To assess whether the evidence is sufficient to draw conclusions about the net health outcome of a technology, 2 domains are examined: the relevance and the quality and credibility. To be relevant, studies must represent one or more intended clinical use of the technology in the intended population and compare an effective and appropriate alternative at a comparable intensity. For some conditions, the alternative will be supportive care or surveillance. The quality and credibility of the evidence depend on study design and conduct, minimizing bias and confounding that can generate incorrect findings. The randomized controlled trial (RCT) is preferred to assess efficacy; however, in some circumstances, nonrandomized studies may be adequate. RCTs are rarely large enough or long enough to capture less common adverse events and long-term effects. Other types of studies can be used for these purposes and to assess generalizability to broader clinical populations and settings of clinical practice.

Glycemic Control

Aoki et al. (1993) published a case series of 20 patients with “brittle” type 1 diabetes. (1) All patients received 4 daily injections of insulin (type of insulin not described); additional oral drug therapy, if any, was not described. Throughout the study, patients remained in close contact with the clinic (at least once a week), during which time appropriate adjustments in diet, insulin doses, and physical activity were made. While the study reported a decrease in the hemoglobin A1c (HbA1c) levels, the lack of a control group limits interpretation of the results. For example, the intense follow-up of the patients could have impacted results, regardless of any possible effects of the intermittent intravenous insulin therapy. (1, 2)

Aoki et al. (1995) also examined the effect of chronic intermittent intravenous insulin therapy (CIIIT) with hypertensive medications in 26 patients with type 1 diabetes and associated hypertension and nephropathy. (3) The 26 patients were randomized to a control group or a treatment group for 3 months and then crossed over for an additional 3 months. At baseline, all patients were being treated with 4 daily insulin injections and had achieved acceptable HbA1c levels of 7.4%. Patients also achieved acceptable baseline blood pressure control (<140/90 mm Hg) with a variety of medications (i.e., angiotensin-converting enzyme inhibitors, calcium channel blockers, loop diuretics, alpha-2 agonists). The study was randomized, but not blinded, in that sham CIIIT procedures were not performed. Therefore, those patients receiving CIIIT received more intense follow-up during this period. During the treatment phase, patients reported a significant decrease in dosage of antihypertensive medicines. No difference in glycemic control was noted. Because all patients had adequate blood pressure control at baseline, the clinical significance of the decrease in antihypertensive dosage requirement associated with CIIIT is uncertain.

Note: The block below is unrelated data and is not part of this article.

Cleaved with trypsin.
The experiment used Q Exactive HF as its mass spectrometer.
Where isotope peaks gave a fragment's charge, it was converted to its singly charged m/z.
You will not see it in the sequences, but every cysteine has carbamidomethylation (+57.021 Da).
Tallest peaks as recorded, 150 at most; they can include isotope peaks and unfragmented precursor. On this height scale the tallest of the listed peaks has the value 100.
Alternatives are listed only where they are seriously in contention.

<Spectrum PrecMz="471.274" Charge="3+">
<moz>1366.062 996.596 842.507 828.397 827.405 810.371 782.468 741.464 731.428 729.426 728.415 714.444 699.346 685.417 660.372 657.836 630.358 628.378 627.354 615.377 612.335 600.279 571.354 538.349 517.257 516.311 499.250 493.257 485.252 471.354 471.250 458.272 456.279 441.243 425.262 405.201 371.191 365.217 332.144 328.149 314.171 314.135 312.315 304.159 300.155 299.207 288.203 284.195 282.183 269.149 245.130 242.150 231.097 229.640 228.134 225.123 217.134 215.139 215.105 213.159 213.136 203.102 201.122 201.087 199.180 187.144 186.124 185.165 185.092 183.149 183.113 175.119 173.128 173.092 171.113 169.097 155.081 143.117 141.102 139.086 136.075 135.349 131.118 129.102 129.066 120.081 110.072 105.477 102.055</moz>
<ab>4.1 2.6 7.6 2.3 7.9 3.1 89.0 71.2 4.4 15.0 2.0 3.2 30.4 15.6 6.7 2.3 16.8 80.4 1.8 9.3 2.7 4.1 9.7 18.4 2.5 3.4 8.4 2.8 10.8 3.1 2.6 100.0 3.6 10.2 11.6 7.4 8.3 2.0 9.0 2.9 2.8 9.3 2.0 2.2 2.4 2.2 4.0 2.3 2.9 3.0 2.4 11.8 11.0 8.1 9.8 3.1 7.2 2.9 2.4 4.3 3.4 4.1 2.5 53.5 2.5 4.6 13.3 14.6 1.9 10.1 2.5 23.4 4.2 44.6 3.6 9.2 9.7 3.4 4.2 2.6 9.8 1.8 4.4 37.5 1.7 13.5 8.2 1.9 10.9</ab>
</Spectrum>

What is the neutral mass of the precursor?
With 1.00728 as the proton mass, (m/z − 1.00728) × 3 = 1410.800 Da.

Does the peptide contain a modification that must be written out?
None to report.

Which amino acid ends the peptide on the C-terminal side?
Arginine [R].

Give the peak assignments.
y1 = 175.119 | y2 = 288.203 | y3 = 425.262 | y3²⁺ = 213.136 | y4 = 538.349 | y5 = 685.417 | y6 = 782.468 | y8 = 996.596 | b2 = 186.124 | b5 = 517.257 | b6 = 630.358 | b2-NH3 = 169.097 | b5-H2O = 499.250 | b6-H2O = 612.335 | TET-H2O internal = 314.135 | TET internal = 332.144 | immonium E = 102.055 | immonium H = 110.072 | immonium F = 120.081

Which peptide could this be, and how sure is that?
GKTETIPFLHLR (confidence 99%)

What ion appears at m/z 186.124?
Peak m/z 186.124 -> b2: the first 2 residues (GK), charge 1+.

Section Summary: Glycemic Control

One nonblinded RCT and a case series reporting on the effect of CIIIT on glycemic control in type 1 diabetes were identified. Both studies reported improvements: one in HbA1c levels compared with baseline, and the other in a dose of antihypertensive medication in the treatment group compared with control. However, the lack of a blinded control comparator group in the RCT limits the conclusions that can be drawn.

Reductions in Diabetic End-Organ Damage

Weinrauch et al. (2010) published an RCT of the effects of pulsatile insulin infusion therapy on progression of nephropathy and retinopathy in 65 subjects with type 1 diabetes. (4) Patients were randomized to standard therapy of 3 to 4 daily subcutaneous insulin injections (n=29; control group) or standard therapy plus weekly pulsatile insulin infusion therapy (n=36; treatment group). Baseline demographic characteristics were similar between the 2 groups, as were the age of onset, duration of diabetes, control of HbA1c levels, and renal function (average creatinine, 1.59 mg/dL; average creatinine clearance, 60.6 mL/min). Primary end points were a progression of diabetic retinopathy and nephropathy. There was no significant difference in progression of diabetic retinopathy. Progression was noted in 18.8% of 122 eyes adequately evaluated (17.9% of 67 treated eyes, 20.0% of 55 controls; p=0.39). On average, serum creatinine increased in both groups; the increase was smaller in the treatment group (0.09 mg/dL) than in the control group (0.39 mg/dL; p=0.035). While average creatinine clearance fell less in the treatment group (-5.1 mL/min), the difference vs standard therapy was not significant (-9.9 mL/min; p=0.30). Glycemic control did not vary significantly. The clinical significance of the difference in creatinine levels is uncertain.